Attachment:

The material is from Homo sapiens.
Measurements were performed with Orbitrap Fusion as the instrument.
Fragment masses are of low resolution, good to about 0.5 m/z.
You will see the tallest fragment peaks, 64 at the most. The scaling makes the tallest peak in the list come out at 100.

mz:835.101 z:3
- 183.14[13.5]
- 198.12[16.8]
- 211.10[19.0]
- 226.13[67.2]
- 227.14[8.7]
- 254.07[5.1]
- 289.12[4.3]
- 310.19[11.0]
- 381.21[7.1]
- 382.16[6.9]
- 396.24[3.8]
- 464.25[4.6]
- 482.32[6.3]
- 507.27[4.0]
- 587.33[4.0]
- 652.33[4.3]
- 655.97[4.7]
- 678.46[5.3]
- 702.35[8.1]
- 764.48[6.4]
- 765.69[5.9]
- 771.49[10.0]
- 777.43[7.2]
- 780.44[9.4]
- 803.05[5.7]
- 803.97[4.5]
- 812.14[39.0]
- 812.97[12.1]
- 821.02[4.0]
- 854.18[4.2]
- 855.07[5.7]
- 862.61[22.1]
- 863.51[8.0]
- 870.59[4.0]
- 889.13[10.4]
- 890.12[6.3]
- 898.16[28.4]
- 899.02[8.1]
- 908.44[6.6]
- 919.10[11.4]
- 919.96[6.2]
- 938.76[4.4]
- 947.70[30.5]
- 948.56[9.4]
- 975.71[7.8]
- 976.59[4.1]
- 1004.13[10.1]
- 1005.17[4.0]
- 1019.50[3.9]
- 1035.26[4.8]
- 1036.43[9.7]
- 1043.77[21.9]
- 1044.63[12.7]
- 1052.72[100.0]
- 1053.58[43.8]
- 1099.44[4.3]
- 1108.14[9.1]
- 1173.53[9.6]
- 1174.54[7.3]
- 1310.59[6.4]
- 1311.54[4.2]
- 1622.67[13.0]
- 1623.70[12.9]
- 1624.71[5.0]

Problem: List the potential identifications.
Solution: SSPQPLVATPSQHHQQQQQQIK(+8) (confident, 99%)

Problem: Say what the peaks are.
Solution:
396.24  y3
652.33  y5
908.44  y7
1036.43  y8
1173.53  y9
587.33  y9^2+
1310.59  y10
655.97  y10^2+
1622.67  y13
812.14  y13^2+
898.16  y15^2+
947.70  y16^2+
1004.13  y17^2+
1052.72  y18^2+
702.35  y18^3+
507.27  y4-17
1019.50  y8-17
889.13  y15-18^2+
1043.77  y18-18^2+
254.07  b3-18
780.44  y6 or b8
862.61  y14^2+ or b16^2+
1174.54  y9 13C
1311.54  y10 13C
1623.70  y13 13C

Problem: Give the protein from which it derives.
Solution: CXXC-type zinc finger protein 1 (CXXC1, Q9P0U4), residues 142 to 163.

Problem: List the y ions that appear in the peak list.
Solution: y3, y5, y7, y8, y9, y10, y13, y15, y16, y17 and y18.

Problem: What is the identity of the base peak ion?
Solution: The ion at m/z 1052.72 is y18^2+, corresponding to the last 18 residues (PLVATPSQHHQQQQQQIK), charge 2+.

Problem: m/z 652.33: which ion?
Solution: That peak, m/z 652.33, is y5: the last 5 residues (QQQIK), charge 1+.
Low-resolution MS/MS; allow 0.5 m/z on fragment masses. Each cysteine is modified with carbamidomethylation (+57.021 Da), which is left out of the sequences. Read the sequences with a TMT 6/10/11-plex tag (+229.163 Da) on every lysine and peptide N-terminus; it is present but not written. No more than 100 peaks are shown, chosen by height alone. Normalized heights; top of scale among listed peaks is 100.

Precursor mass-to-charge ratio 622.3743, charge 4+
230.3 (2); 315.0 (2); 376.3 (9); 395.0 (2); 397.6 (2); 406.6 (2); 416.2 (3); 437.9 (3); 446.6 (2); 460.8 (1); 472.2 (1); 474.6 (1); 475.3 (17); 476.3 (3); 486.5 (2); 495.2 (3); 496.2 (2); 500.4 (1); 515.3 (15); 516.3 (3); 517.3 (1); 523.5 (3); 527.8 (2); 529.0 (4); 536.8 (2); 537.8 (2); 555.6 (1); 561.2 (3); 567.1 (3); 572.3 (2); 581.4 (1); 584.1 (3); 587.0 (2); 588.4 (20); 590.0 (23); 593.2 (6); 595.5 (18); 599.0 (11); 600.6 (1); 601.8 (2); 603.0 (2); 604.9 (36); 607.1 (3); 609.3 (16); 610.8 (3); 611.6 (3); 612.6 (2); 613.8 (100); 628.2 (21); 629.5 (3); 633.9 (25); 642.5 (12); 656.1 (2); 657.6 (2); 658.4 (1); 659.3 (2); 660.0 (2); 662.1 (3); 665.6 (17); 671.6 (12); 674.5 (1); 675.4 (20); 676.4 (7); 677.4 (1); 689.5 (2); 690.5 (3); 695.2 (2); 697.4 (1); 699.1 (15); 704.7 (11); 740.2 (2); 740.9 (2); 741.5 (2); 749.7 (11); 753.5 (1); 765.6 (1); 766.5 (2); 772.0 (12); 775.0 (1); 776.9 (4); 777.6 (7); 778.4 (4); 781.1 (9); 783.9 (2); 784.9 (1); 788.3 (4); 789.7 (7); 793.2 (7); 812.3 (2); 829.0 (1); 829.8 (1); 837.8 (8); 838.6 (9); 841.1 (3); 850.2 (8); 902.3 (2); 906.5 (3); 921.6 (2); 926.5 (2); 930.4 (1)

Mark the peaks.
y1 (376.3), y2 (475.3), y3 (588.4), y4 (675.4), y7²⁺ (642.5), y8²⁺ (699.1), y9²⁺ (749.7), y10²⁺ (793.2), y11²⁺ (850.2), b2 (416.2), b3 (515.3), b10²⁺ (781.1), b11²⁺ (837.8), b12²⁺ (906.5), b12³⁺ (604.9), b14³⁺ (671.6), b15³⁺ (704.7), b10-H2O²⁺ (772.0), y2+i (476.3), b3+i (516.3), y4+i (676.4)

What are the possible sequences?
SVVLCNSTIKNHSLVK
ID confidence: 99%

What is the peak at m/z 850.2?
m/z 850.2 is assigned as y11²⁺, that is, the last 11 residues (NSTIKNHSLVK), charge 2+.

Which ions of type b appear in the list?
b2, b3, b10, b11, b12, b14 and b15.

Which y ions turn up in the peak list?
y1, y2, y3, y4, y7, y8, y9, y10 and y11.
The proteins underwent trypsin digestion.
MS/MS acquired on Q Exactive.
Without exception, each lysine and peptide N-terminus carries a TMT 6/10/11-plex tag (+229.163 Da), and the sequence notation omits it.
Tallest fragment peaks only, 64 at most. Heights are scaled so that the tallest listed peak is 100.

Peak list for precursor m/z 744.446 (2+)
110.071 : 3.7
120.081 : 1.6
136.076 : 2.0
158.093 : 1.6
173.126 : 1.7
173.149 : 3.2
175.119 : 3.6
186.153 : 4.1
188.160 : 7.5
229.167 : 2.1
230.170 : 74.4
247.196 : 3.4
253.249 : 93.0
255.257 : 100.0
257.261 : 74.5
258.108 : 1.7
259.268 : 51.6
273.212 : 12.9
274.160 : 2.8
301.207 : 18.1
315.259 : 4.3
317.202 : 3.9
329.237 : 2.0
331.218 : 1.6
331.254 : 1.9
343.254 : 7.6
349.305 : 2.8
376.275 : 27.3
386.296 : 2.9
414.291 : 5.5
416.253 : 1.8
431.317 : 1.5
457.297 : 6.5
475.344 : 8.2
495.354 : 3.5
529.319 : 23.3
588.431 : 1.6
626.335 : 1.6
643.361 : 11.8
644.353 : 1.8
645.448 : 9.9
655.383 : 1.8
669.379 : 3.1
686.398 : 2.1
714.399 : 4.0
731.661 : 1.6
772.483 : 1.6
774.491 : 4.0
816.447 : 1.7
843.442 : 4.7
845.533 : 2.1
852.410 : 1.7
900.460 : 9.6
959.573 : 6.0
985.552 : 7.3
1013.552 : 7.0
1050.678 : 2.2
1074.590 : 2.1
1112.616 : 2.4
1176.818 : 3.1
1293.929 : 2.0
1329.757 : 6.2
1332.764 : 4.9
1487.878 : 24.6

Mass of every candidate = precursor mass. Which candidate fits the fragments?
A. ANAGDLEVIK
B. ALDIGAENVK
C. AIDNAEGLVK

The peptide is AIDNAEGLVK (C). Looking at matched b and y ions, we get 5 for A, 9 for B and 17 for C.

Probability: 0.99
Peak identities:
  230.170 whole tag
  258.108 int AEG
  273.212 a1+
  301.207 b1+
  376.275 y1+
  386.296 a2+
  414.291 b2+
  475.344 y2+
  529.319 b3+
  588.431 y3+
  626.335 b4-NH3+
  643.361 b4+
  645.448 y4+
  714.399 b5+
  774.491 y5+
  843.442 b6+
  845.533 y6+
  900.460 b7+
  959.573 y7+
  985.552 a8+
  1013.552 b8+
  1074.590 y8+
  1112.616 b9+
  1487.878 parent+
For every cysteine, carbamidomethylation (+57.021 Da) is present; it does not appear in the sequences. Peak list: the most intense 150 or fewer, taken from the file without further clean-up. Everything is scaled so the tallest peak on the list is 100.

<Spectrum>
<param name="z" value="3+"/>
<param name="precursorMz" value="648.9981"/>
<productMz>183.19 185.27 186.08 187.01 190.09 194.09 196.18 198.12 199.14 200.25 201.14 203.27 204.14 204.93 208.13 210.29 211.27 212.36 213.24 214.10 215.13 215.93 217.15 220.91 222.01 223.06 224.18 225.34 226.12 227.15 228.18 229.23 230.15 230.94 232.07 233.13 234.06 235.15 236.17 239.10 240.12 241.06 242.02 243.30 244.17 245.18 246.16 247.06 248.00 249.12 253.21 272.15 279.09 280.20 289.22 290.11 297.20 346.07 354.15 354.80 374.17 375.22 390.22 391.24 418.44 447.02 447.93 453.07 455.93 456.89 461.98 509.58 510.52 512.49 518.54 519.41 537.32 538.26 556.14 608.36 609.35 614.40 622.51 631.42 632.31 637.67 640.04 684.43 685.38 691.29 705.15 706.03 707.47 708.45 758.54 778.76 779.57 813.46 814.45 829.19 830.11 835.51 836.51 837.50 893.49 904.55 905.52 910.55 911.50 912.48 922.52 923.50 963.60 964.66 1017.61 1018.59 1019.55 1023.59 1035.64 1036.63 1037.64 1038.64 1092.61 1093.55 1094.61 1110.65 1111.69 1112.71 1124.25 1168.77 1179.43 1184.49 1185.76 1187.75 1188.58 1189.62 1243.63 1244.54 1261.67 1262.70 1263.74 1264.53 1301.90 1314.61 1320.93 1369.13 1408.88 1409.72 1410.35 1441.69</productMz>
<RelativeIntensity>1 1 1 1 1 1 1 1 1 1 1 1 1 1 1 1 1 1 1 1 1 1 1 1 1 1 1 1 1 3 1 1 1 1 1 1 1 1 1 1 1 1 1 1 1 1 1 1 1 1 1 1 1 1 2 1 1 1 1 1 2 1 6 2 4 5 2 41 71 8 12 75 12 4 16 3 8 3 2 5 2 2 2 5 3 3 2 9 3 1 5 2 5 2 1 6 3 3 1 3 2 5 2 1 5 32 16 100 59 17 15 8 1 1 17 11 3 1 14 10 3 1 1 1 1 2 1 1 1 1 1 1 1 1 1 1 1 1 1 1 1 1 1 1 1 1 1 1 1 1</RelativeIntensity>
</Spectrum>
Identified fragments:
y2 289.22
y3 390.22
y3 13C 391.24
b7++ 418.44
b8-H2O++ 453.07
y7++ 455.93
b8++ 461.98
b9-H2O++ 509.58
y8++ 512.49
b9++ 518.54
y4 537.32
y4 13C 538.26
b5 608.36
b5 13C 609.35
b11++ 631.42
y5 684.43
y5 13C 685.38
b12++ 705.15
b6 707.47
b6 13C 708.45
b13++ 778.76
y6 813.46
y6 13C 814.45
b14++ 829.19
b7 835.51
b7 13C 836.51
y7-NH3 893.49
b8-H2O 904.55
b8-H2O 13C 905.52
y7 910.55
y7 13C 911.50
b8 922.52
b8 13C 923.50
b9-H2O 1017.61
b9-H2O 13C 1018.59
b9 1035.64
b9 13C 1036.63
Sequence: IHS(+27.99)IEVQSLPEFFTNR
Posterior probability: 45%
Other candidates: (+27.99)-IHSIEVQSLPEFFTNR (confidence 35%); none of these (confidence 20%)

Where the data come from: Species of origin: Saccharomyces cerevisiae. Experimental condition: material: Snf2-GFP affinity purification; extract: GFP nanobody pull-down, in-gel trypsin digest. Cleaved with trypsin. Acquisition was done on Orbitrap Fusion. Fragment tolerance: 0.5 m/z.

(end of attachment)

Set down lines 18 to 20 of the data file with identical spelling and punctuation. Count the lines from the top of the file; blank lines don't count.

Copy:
- 482.32[6.3]
- 507.27[4.0]
- 587.33[4.0]